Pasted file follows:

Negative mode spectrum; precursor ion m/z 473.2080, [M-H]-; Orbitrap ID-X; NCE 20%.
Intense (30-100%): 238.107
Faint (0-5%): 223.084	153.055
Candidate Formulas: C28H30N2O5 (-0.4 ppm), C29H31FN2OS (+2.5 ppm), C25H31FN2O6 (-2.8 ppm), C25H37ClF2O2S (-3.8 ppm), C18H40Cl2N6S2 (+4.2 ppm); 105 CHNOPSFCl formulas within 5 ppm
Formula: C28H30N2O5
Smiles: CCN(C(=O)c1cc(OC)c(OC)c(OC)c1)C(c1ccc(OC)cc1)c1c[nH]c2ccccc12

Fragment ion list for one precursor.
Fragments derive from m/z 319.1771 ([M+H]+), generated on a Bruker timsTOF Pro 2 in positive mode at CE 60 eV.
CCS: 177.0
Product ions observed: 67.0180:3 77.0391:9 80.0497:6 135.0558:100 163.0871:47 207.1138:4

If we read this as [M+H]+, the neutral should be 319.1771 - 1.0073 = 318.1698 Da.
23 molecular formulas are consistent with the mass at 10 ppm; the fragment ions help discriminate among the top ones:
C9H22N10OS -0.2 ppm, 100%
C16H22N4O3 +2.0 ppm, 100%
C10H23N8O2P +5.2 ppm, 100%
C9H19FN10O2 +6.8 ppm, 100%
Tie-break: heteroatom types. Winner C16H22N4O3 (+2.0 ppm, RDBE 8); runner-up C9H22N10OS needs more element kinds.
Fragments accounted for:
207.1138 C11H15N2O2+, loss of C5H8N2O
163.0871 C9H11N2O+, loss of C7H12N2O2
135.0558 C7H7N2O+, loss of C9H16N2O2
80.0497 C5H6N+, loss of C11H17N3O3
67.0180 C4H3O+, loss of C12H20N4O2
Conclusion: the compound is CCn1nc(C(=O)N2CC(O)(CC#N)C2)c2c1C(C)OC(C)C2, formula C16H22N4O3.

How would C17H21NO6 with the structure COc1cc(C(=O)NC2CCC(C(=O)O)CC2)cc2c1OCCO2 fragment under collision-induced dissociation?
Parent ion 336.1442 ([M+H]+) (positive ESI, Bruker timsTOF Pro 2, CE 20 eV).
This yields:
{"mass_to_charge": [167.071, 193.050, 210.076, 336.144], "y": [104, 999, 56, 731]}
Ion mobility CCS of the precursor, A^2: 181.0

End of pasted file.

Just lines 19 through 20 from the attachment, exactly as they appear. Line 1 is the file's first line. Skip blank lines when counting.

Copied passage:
207.1138 C11H15N2O2+, loss of C5H8N2O
163.0871 C9H11N2O+, loss of C7H12N2O2